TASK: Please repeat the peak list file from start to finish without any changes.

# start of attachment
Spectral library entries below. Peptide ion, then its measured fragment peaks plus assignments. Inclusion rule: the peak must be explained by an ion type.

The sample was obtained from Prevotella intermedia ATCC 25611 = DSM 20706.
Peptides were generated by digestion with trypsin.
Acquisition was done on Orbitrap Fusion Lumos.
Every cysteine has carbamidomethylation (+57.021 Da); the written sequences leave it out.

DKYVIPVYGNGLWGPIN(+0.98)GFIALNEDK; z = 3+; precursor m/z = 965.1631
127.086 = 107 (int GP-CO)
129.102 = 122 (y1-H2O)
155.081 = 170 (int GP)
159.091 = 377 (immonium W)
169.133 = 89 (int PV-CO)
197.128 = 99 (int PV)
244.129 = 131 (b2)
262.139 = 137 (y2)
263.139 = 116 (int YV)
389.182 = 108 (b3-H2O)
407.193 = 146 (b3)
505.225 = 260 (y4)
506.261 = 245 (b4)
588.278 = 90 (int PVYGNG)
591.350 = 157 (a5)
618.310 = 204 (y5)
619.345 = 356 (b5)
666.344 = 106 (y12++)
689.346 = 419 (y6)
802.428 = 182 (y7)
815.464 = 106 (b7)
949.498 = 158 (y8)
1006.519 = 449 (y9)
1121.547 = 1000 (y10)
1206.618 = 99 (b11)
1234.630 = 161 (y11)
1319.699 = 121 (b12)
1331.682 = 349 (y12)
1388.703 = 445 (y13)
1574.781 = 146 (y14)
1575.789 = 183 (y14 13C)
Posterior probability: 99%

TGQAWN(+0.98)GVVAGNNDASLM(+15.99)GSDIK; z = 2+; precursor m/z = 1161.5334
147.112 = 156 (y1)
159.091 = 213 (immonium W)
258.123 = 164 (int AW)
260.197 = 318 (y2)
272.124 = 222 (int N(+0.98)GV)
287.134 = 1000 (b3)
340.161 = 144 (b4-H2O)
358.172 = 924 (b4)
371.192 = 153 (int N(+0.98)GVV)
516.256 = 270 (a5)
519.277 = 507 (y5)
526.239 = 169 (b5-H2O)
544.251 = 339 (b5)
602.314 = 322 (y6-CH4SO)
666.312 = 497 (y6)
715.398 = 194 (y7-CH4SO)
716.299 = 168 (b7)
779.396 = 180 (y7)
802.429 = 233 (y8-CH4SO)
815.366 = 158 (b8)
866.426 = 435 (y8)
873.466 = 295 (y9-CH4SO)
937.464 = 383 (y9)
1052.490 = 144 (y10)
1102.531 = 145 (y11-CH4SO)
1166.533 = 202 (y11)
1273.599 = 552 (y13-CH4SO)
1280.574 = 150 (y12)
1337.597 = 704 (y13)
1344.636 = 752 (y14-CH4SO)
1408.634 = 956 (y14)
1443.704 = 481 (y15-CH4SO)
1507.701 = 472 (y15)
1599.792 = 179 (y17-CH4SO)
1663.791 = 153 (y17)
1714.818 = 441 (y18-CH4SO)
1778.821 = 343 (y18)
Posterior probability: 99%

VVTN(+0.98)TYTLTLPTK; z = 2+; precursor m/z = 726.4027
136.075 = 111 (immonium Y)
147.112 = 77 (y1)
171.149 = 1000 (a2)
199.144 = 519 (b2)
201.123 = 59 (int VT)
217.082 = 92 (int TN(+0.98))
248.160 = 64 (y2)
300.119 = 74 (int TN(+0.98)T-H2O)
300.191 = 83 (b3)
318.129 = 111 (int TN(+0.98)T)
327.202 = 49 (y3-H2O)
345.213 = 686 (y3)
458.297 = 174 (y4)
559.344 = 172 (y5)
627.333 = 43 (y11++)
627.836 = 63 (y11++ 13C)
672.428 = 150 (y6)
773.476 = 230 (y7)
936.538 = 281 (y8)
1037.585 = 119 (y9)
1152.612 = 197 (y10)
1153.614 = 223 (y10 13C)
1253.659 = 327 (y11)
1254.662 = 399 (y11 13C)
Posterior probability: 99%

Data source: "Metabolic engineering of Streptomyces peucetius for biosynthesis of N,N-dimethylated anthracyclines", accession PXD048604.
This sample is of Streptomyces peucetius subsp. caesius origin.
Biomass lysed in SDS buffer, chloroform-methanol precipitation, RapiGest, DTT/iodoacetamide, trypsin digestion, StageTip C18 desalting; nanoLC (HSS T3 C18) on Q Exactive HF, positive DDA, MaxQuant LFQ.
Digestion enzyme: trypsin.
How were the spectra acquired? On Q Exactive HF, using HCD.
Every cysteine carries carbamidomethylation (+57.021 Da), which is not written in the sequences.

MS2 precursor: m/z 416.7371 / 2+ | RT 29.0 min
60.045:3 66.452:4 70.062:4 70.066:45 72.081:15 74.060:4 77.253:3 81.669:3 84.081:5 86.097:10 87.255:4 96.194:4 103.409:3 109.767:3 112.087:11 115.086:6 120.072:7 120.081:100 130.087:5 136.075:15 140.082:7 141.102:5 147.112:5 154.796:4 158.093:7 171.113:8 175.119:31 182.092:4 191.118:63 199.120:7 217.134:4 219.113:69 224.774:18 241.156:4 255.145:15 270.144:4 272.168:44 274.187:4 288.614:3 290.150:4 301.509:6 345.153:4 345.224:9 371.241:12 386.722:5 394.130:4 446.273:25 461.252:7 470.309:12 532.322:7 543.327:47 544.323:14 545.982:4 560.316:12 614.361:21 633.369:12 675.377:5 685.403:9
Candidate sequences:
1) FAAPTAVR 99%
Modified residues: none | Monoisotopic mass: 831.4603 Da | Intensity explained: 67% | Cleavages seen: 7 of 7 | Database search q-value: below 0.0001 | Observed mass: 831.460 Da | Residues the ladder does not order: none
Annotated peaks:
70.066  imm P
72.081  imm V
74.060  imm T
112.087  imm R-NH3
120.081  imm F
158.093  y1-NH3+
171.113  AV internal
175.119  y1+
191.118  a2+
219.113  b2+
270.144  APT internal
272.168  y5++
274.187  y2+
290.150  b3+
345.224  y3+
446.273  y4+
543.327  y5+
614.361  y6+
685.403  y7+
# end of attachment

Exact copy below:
Spectral library entries below. Peptide ion, then its measured fragment peaks plus assignments. Inclusion rule: the peak must be explained by an ion type.

The sample was obtained from Prevotella intermedia ATCC 25611 = DSM 20706.
Peptides were generated by digestion with trypsin.
Acquisition was done on Orbitrap Fusion Lumos.
Every cysteine has carbamidomethylation (+57.021 Da); the written sequences leave it out.

DKYVIPVYGNGLWGPIN(+0.98)GFIALNEDK; z = 3+; precursor m/z = 965.1631
127.086 = 107 (int GP-CO)
129.102 = 122 (y1-H2O)
155.081 = 170 (int GP)
159.091 = 377 (immonium W)
169.133 = 89 (int PV-CO)
197.128 = 99 (int PV)
244.129 = 131 (b2)
262.139 = 137 (y2)
263.139 = 116 (int YV)
389.182 = 108 (b3-H2O)
407.193 = 146 (b3)
505.225 = 260 (y4)
506.261 = 245 (b4)
588.278 = 90 (int PVYGNG)
591.350 = 157 (a5)
618.310 = 204 (y5)
619.345 = 356 (b5)
666.344 = 106 (y12++)
689.346 = 419 (y6)
802.428 = 182 (y7)
815.464 = 106 (b7)
949.498 = 158 (y8)
1006.519 = 449 (y9)
1121.547 = 1000 (y10)
1206.618 = 99 (b11)
1234.630 = 161 (y11)
1319.699 = 121 (b12)
1331.682 = 349 (y12)
1388.703 = 445 (y13)
1574.781 = 146 (y14)
1575.789 = 183 (y14 13C)
Posterior probability: 99%

TGQAWN(+0.98)GVVAGNNDASLM(+15.99)GSDIK; z = 2+; precursor m/z = 1161.5334
147.112 = 156 (y1)
159.091 = 213 (immonium W)
258.123 = 164 (int AW)
260.197 = 318 (y2)
272.124 = 222 (int N(+0.98)GV)
287.134 = 1000 (b3)
340.161 = 144 (b4-H2O)
358.172 = 924 (b4)
371.192 = 153 (int N(+0.98)GVV)
516.256 = 270 (a5)
519.277 = 507 (y5)
526.239 = 169 (b5-H2O)
544.251 = 339 (b5)
602.314 = 322 (y6-CH4SO)
666.312 = 497 (y6)
715.398 = 194 (y7-CH4SO)
716.299 = 168 (b7)
779.396 = 180 (y7)
802.429 = 233 (y8-CH4SO)
815.366 = 158 (b8)
866.426 = 435 (y8)
873.466 = 295 (y9-CH4SO)
937.464 = 383 (y9)
1052.490 = 144 (y10)
1102.531 = 145 (y11-CH4SO)
1166.533 = 202 (y11)
1273.599 = 552 (y13-CH4SO)
1280.574 = 150 (y12)
1337.597 = 704 (y13)
1344.636 = 752 (y14-CH4SO)
1408.634 = 956 (y14)
1443.704 = 481 (y15-CH4SO)
1507.701 = 472 (y15)
1599.792 = 179 (y17-CH4SO)
1663.791 = 153 (y17)
1714.818 = 441 (y18-CH4SO)
1778.821 = 343 (y18)
Posterior probability: 99%

VVTN(+0.98)TYTLTLPTK; z = 2+; precursor m/z = 726.4027
136.075 = 111 (immonium Y)
147.112 = 77 (y1)
171.149 = 1000 (a2)
199.144 = 519 (b2)
201.123 = 59 (int VT)
217.082 = 92 (int TN(+0.98))
248.160 = 64 (y2)
300.119 = 74 (int TN(+0.98)T-H2O)
300.191 = 83 (b3)
318.129 = 111 (int TN(+0.98)T)
327.202 = 49 (y3-H2O)
345.213 = 686 (y3)
458.297 = 174 (y4)
559.344 = 172 (y5)
627.333 = 43 (y11++)
627.836 = 63 (y11++ 13C)
672.428 = 150 (y6)
773.476 = 230 (y7)
936.538 = 281 (y8)
1037.585 = 119 (y9)
1152.612 = 197 (y10)
1153.614 = 223 (y10 13C)
1253.659 = 327 (y11)
1254.662 = 399 (y11 13C)
Posterior probability: 99%

Data source: "Metabolic engineering of Streptomyces peucetius for biosynthesis of N,N-dimethylated anthracyclines", accession PXD048604.
This sample is of Streptomyces peucetius subsp. caesius origin.
Biomass lysed in SDS buffer, chloroform-methanol precipitation, RapiGest, DTT/iodoacetamide, trypsin digestion, StageTip C18 desalting; nanoLC (HSS T3 C18) on Q Exactive HF, positive DDA, MaxQuant LFQ.
Digestion enzyme: trypsin.
How were the spectra acquired? On Q Exactive HF, using HCD.
Every cysteine carries carbamidomethylation (+57.021 Da), which is not written in the sequences.

MS2 precursor: m/z 416.7371 / 2+ | RT 29.0 min
60.045:3 66.452:4 70.062:4 70.066:45 72.081:15 74.060:4 77.253:3 81.669:3 84.081:5 86.097:10 87.255:4 96.194:4 103.409:3 109.767:3 112.087:11 115.086:6 120.072:7 120.081:100 130.087:5 136.075:15 140.082:7 141.102:5 147.112:5 154.796:4 158.093:7 171.113:8 175.119:31 182.092:4 191.118:63 199.120:7 217.134:4 219.113:69 224.774:18 241.156:4 255.145:15 270.144:4 272.168:44 274.187:4 288.614:3 290.150:4 301.509:6 345.153:4 345.224:9 371.241:12 386.722:5 394.130:4 446.273:25 461.252:7 470.309:12 532.322:7 543.327:47 544.323:14 545.982:4 560.316:12 614.361:21 633.369:12 675.377:5 685.403:9
Candidate sequences:
1) FAAPTAVR 99%
Modified residues: none | Monoisotopic mass: 831.4603 Da | Intensity explained: 67% | Cleavages seen: 7 of 7 | Database search q-value: below 0.0001 | Observed mass: 831.460 Da | Residues the ladder does not order: none
Annotated peaks:
70.066  imm P
72.081  imm V
74.060  imm T
112.087  imm R-NH3
120.081  imm F
158.093  y1-NH3+
171.113  AV internal
175.119  y1+
191.118  a2+
219.113  b2+
270.144  APT internal
272.168  y5++
274.187  y2+
290.150  b3+
345.224  y3+
446.273  y4+
543.327  y5+
614.361  y6+
685.403  y7+